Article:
Situated at over 17,500 feet above sea level, Khardung La lies north of Leh and is the gateway to the remote Shyok and Nubra valleys. With its winding roads and valley, the mountain pass is a hot spot for tourists taking pictures of the picturesque panoramas.
The Sham Valley Trek is one of the easier treks in the Ladakh region of India. The trek goes through the Sham region of Ladakh and passes through small mountain passes, streams, shady willows, and barley fields.
May to October is the best time to visit the Ladakh Range to avoid freezing temperatures and heavy snowfall. The Sham Valley Trek is best done in July or August. Although considered to be an easy trek, certain sections are still pretty steep and challenging so it is recommended for active or experienced trekkers.
5. Aravalli Range
The Aravalli Range is India's oldest mountain range, stretching for over 500 miles from Champaner and Palanpur in eastern Gujarat to Delhi. Bordering the Thar Desert, the mountain range provides protection from the extreme desert climate. Its highest peak, Guru Shikhar at Mount Abu, is located 5,650 feet above sea level.
The range is home to many forts and palaces built by the previous Mewar rulers. One of the most famous ones is Kumbhalgarh Fort. The 15th-century fort was named after the Mewar ruler Rana Kumbha and was said to be impenetrable by Mughal invaders of the time.
There are many other tourist destinations in the Aravalli Range. The city of Pushkar is famous for being the site for the annual camel fair. Held every November, travelers can see over 50,000 camels dressed up, paraded, shaved, raced, and made to dance.
November to February is the best time to visit destinations in the Aravalli Range. The temperatures during this time are around 12 to 28℃ (54 to 82℉), making it pleasant enough for outdoor sightseeing.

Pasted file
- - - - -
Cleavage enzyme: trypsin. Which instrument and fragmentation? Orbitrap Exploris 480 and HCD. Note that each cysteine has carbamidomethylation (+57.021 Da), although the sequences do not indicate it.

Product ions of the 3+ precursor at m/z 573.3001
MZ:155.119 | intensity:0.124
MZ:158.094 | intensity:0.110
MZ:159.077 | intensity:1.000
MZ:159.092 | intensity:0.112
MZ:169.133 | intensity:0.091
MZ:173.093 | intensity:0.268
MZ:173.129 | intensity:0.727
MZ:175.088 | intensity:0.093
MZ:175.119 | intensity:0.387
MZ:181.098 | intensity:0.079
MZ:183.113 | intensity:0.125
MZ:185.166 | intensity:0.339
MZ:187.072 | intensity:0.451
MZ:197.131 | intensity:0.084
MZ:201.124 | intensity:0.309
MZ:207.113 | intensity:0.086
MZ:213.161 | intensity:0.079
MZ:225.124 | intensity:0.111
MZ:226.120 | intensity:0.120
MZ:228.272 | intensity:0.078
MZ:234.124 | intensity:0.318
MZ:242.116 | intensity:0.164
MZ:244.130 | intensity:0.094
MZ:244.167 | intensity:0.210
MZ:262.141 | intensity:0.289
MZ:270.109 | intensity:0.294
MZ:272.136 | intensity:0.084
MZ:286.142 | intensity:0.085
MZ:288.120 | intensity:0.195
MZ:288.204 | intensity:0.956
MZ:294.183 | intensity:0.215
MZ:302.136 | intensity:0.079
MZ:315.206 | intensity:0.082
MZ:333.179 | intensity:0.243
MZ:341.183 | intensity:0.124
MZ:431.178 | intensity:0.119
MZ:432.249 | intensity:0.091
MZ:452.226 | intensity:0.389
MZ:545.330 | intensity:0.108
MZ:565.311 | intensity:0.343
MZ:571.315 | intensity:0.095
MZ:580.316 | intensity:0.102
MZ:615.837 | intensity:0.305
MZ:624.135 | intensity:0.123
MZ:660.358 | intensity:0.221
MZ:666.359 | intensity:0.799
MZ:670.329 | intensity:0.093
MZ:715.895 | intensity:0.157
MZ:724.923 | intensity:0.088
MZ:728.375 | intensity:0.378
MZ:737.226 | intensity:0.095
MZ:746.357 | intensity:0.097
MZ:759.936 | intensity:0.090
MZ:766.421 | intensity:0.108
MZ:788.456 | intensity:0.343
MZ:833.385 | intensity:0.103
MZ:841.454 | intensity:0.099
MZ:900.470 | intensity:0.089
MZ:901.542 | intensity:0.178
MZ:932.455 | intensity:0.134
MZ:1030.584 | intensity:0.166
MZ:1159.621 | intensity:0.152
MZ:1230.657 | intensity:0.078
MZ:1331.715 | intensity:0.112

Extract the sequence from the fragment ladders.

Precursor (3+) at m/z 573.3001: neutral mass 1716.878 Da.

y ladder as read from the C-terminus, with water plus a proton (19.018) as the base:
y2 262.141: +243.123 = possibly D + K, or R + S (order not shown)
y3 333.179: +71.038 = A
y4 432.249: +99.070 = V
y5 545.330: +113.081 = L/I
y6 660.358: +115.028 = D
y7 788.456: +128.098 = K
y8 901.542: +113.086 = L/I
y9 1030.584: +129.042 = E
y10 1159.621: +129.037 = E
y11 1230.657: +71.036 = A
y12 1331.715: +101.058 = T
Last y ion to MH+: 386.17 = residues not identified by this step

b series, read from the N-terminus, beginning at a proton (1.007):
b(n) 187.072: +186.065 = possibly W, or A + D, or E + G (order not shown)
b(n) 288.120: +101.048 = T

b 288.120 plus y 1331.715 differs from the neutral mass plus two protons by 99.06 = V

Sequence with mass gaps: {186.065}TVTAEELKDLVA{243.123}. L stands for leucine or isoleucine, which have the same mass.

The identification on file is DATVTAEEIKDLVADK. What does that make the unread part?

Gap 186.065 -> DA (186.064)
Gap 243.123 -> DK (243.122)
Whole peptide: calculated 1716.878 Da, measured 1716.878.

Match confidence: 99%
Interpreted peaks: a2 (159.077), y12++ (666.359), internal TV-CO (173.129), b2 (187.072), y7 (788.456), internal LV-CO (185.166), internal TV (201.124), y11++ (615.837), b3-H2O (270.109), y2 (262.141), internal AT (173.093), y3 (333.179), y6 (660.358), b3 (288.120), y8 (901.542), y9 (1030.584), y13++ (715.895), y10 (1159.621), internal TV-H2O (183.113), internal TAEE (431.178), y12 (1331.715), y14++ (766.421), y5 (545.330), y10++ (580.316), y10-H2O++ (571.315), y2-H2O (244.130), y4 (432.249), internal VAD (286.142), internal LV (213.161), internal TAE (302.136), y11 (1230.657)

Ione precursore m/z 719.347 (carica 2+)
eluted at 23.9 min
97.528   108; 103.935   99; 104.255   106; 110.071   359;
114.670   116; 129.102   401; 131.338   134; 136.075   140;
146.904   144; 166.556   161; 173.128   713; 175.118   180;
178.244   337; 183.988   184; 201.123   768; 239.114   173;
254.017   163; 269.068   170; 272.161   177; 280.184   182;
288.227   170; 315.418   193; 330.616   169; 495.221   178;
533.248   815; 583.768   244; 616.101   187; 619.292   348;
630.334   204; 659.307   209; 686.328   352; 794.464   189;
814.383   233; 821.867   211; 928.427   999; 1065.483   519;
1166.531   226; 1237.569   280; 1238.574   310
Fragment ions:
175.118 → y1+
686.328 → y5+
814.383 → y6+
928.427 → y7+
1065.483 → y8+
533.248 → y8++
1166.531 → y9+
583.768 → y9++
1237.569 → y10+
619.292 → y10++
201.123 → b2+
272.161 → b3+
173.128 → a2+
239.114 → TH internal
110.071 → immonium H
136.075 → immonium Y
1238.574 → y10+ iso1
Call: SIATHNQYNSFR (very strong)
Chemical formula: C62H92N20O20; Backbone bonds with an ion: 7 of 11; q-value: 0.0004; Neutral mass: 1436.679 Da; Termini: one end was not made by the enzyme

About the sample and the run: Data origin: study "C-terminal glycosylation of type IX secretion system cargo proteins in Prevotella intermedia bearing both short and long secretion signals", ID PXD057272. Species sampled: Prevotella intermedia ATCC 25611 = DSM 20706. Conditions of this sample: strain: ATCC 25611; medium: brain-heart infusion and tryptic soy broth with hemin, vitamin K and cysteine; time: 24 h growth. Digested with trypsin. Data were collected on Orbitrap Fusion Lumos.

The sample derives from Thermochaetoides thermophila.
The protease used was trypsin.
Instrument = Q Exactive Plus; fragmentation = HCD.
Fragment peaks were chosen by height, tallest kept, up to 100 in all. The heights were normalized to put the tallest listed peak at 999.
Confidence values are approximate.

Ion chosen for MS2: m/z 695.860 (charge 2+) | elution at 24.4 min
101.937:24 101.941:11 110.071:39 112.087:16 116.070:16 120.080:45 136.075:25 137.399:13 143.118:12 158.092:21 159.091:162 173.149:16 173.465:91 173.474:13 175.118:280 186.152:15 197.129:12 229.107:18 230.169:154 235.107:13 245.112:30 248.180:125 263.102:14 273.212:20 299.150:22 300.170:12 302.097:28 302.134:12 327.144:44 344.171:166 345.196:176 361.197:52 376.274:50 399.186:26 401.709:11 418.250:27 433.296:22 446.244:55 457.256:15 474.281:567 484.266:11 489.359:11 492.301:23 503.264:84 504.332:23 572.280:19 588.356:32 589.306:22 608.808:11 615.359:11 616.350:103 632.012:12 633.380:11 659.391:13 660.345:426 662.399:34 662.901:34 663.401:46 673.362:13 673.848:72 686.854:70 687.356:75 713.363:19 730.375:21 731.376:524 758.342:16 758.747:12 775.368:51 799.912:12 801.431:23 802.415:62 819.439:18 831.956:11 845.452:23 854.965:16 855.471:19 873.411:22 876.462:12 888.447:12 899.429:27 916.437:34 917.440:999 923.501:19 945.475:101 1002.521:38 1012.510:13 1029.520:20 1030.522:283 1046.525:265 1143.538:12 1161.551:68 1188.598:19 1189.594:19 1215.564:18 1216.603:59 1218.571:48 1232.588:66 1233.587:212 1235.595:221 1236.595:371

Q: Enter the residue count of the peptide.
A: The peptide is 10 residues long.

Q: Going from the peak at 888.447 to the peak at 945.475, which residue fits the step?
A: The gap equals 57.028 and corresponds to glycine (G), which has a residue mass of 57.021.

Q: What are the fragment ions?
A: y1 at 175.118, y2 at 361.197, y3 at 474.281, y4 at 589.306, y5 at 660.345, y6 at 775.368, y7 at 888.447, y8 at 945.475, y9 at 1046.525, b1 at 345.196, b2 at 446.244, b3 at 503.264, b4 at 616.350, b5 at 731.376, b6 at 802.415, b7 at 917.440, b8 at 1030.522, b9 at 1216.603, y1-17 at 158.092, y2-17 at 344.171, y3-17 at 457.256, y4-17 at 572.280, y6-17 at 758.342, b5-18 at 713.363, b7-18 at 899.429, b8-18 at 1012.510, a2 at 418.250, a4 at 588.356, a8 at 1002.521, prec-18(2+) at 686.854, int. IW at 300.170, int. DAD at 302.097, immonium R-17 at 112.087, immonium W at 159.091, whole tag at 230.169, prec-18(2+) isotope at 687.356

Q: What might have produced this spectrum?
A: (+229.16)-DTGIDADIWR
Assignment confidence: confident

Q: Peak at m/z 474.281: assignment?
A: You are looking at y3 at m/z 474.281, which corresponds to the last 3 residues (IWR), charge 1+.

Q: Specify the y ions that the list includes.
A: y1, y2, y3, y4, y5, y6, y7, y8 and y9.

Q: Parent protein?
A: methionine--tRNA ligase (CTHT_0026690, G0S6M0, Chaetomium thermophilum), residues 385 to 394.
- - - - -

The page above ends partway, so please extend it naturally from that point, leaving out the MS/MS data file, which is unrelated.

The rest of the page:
6. Western Ghats
The long Western Ghats extend for about 5,250 miles (8,449 kilometers), expanding from near the Satpura Range in Gujarat to the southernmost tip of India near Kanyakumari. The region comprises of a few mountain ranges, with heights extending from 1,700 feet (518 meters) to 8,500 feet (2,591 meters) above sea level.
What makes the Western Ghats extraordinary is the exceptional biodiversity. The mountain range is recognized as a UNESCO World Heritage Site and one of the world's best biodiversity hot spots that is the native home to almost 30 percent of India's greenery and fauna species.
There are also numerous national parks there. Periyar National Park in Kerala is one of the most well-known national parks in southern India. Travelers can take a watercraft safari to see the natural life inside the park.
It's best to visit the Western Ghats in the cooler and drier months, which are from October to February.
7. Eastern Ghats
The lesser-known Eastern Ghats stretch through Odisha, Andhra Pradesh, and Tamil Nadu. Flatter than the Western Ghats, the peaks within the Eastern Ghats rise over 3,000 feet (914 meters) above sea level. The most noteworthy peak is Jindhagada Peak, found in Andhra Pradesh, which has a height of 5,545 feet (1,690 meters).
Similipal National Park is a major attraction in Odisha. The park has a wealth of thick forests, striking meadows, fabulous waterfalls, and radiant streams. Home to over 1,000 species of flora, the park is a great place for seeing natural life.
A trip to the Borra Caves is also not to be missed. Being one of the biggest caves within the nation, it shows an assortment of speleothems of diverse sizes and irregularly molded stalactites and stalagmites.
Similar to the Western Ghats, the Eastern Ghats are best visited between October and February due to the cool and comfortable weather.
8. Vindhya Range
On the northern side of the Narmada River in Madhya Pradesh, the Vindhya Range extends for over 675 miles, running from Jobat in Gujarat to Sasaram in Bihar. The range has a height of about 1,000 feet above sea level, with Kalumar Peak being its tallest at about 2,500 feet above sea level.
The Vindhya Range comprises chains of hills, ridges, and plateaus. The Bhimbetka Caves, located in the foothills of the Vindhya Range, are home to more than 700 rock shelters, which date back to the Paleolithic age. The rock shelters also have paintings on them and were drawn over different periods.